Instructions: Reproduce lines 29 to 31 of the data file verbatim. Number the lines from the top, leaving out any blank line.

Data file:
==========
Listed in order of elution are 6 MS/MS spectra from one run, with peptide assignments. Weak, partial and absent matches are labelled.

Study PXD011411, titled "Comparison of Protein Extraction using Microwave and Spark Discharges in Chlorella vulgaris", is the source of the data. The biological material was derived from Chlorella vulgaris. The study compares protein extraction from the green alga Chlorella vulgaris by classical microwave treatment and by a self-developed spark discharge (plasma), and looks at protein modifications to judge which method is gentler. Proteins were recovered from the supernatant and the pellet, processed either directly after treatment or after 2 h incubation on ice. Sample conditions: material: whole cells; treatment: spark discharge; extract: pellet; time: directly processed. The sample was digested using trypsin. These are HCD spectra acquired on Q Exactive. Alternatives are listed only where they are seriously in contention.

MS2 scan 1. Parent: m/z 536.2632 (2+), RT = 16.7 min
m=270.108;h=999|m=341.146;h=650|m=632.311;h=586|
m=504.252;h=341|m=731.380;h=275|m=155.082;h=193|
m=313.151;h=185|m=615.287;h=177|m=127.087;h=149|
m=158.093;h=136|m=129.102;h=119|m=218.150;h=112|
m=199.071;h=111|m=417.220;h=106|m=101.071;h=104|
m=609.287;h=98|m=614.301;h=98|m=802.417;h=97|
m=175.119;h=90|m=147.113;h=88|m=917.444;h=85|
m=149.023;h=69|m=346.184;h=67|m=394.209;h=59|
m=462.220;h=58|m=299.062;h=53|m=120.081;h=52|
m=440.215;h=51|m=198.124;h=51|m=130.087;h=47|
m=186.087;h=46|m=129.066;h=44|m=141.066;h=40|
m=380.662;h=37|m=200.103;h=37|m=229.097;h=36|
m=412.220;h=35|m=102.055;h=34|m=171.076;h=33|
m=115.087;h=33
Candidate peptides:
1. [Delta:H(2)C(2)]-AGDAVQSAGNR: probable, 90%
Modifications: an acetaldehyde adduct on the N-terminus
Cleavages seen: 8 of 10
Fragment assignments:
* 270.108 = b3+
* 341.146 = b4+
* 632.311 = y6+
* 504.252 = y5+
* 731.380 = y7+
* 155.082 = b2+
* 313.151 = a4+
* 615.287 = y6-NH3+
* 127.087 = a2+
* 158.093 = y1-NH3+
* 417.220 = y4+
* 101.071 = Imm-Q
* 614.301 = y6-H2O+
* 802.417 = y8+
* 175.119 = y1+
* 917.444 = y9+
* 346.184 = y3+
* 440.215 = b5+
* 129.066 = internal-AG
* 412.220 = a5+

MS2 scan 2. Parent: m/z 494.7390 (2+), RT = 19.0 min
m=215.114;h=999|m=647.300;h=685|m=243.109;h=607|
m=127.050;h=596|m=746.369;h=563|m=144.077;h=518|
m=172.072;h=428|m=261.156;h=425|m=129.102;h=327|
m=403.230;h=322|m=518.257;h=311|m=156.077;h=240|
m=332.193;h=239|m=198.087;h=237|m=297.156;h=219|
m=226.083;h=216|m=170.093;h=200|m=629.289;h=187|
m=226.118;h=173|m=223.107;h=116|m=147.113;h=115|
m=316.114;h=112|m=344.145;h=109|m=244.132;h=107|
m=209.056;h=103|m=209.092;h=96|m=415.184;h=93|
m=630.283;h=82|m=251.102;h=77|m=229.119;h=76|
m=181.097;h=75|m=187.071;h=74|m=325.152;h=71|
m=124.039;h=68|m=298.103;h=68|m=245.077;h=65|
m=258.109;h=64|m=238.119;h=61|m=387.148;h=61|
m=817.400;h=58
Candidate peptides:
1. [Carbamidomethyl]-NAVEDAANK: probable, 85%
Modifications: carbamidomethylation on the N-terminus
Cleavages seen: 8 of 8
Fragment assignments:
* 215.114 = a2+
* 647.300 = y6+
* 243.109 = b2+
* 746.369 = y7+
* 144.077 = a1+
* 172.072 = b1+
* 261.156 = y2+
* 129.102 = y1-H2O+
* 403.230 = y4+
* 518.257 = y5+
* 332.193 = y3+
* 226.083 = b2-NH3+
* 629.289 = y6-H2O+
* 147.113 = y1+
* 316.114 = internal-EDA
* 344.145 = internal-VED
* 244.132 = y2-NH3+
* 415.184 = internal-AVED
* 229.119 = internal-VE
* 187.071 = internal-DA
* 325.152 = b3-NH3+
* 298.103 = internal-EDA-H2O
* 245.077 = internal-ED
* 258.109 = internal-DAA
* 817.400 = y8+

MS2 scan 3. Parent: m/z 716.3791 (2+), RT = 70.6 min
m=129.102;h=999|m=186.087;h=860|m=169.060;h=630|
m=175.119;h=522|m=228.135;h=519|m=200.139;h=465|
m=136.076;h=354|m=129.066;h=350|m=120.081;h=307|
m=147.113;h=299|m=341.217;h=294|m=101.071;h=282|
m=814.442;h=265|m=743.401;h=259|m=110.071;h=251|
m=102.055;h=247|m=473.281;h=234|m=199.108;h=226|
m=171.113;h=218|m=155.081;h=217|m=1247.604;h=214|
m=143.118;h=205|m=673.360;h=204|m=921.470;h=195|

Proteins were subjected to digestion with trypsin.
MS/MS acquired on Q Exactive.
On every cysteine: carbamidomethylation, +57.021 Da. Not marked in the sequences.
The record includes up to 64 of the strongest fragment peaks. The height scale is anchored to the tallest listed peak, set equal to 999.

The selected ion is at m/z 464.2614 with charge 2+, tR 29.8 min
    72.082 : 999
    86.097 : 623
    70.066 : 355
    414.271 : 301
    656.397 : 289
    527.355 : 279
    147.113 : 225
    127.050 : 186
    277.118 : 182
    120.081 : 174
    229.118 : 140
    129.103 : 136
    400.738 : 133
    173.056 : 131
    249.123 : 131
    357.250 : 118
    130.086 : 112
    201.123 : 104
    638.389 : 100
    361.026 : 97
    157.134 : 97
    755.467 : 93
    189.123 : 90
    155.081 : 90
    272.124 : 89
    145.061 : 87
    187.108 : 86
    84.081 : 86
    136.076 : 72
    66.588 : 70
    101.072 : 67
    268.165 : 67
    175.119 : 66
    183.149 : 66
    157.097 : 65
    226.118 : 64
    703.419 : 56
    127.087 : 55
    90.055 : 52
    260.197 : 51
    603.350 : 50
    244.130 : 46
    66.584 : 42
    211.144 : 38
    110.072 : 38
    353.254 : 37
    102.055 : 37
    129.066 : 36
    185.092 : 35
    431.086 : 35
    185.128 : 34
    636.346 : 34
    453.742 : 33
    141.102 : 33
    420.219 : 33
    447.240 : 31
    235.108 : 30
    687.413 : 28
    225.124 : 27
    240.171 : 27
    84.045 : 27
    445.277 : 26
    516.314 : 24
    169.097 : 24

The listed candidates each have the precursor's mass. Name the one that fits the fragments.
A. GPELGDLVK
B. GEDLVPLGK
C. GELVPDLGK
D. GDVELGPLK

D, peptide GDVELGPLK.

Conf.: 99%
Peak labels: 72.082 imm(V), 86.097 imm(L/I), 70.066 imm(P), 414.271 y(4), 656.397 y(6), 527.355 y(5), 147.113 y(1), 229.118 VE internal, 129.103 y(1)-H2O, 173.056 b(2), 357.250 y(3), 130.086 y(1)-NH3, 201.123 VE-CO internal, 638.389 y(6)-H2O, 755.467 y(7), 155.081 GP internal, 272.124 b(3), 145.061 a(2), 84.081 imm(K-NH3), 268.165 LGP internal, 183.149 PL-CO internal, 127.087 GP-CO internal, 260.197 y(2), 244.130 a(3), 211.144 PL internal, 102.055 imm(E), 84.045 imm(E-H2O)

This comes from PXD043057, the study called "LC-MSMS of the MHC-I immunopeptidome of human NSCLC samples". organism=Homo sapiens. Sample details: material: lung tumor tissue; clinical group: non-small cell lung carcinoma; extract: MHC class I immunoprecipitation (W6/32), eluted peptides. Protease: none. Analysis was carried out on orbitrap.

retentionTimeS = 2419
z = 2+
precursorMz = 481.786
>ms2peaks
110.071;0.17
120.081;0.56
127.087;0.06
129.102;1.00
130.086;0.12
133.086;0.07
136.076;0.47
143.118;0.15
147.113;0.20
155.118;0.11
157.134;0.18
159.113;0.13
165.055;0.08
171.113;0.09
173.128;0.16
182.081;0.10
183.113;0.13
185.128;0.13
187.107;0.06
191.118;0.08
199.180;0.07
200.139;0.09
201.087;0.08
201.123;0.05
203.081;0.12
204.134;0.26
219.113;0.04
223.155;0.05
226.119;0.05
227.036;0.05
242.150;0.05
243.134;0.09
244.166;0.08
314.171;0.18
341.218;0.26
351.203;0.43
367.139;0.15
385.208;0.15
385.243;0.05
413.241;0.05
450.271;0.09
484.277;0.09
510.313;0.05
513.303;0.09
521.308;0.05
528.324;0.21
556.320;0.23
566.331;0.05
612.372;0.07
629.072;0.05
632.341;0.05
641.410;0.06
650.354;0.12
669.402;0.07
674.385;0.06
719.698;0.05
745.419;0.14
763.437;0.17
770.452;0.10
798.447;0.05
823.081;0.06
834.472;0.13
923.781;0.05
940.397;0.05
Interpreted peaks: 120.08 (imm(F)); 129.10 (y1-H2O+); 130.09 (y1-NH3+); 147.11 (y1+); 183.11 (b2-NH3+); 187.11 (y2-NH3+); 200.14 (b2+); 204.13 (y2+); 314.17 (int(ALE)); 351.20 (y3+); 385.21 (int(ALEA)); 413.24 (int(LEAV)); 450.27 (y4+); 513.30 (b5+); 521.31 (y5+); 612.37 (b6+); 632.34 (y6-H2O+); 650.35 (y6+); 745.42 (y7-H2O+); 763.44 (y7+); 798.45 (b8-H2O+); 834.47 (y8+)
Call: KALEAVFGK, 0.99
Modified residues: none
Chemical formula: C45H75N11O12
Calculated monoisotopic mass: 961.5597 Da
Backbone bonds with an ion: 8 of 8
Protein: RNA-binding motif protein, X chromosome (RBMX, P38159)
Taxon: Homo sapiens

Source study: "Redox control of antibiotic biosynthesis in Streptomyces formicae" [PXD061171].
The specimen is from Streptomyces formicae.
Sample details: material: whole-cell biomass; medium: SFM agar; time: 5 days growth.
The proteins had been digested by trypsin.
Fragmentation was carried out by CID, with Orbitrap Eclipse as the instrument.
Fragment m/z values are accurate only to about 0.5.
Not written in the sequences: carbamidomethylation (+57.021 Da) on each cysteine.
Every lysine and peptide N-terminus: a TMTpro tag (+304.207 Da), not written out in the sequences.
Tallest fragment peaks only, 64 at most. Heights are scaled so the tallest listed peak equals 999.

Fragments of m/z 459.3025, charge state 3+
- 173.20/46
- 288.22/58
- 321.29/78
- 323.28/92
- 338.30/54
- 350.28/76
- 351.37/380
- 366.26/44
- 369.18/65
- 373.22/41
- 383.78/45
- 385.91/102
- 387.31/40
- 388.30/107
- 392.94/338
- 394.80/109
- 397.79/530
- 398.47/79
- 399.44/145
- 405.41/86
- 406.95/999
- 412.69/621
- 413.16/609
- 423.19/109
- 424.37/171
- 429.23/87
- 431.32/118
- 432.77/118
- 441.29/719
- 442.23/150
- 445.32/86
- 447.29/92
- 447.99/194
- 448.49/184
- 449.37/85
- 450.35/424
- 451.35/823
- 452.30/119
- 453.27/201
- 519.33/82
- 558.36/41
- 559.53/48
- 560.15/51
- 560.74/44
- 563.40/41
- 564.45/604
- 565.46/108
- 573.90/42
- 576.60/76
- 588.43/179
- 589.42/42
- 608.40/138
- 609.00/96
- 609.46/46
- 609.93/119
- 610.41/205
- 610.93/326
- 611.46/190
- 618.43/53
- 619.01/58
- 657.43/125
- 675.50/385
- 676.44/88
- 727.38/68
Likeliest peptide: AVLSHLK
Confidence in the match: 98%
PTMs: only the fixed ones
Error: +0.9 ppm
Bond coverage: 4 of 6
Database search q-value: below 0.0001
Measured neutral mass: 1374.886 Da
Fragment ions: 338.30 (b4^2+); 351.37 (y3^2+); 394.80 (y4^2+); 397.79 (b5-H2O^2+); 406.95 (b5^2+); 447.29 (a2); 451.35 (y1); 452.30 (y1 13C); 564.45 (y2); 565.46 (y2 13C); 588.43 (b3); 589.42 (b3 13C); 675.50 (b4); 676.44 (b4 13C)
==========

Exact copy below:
* 313.151 = a4+
* 615.287 = y6-NH3+
* 127.087 = a2+